7 Secrets to Basketball Shooting Success
Here I will share with you 7 secrets to basketball shooting success you may not be aware of. Ever wondered what makes a great basketball shooter? Ever watched an NBA or other hi-level league player make a consistent clip, game in game out, and wonder how the heck do they do it?
Before letting you in on the 7 secrets to basketball shooting success, I first want to say there are two different types of players making buckets. Shooters and scorers. What separates the two is often consistency, versatility, adaptability and shot selection.
A shooter is a basketball player who shoots the ball a lot to get points. They rely on probability more than skill. Their ability to get points each game varies as much as their shooting percentage (i.e. makes from takes). What they score in any game is unpredictable. We have all seen these players, they are the guys team mates quietly refer to as ‘black holes’.
A scorer however has the ability to score a consistent number of points each game. Their shot percentage is steady and points predictable. These athletes rely on skill and experience to score. Good shot selection, duplicable technique, an ability to get open are all contributing factors. So let us talk scorers, not shooters.
Preparation is king.
Too often when we watch the game and see a shot go in, we are focused on the result. The made bucket. But truth is, for a scorer, that shot’s success was determined at some other point in time. The best shooters know well before they put the shot up, they were going to shoot it. The average person will see a quick release shot and think it was a prayer. But a scorer knows, when they get to a spot where certain conditions are met, they will let it fly.
Have you ever seen footage of some of the best scorers the game has seen? Reggie Miller and Ray Allen were great at cutting to get open. Klay Thompson makes great shot decisions. Jordan, Kobe, Iverson and Curry adopted an array of skills to disadvantage the defence. Lebron uses versatility and Tim Duncan and David Robinson used great footwork. But all share one thing in common, and thus the first secret. Here it is: The defence is always wrong. Oh so you thought, each heading was the secret? Well sorry to disappoint but the devil is in the detail. So keep reading.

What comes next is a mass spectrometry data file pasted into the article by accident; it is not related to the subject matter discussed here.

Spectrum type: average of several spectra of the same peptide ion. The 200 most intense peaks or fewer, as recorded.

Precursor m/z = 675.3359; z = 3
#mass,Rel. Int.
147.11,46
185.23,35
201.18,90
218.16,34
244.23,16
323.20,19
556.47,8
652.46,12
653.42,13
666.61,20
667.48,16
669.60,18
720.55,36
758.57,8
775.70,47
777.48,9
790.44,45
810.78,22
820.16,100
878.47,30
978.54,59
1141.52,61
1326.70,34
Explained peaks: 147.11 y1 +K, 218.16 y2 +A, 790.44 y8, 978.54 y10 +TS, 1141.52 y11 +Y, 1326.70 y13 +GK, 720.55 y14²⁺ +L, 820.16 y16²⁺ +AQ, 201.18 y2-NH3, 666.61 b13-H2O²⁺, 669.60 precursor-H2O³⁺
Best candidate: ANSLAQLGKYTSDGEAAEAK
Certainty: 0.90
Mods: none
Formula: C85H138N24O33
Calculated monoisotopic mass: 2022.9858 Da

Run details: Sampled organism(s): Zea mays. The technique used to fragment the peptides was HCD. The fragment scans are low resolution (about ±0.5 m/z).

Scorers manipulate their opponents to gain advantage. It starts with hours of practise in the gym, replicating game situation footwork and shots. Repetition forms habits, coaches like to call them ‘skills’. It is these habits that kick into gear when playing opponents. When the defence goes one way, the scorer takes advantage. But also, scorers can lead the defender, to gain advantage, to have them react in a certain way. To fall for a fake, or have the defence end up on their back on a blow by (i.e a drive), or post footwork or seal. Not to get too scientific, but like martial arts or some choreographed dance, for every action, there is an equal and opposite reaction. Scorers are masters of their own body, and master manipulators of their opponents. Situational repetitive training builds muscle memory. Scorers therefore learn to trust their training.
Keep your eyes on the target.
The best scorers do something else, they keep their eyes focused on two things. When they do not have the ball, they work hard to always see the ball. They know losing sight of the one thing that results in buckets is counterproductive. And once they have the ball, they want to see the ring. Looking at the ring, or squaring up and looking at it creates an immediate threat. But there is another advantage, and this is why many scorers are also great team mates (passers). When you look at the ring, the vision is central, therefore you can also see all your team mates from any position on the floor using peripheral vision.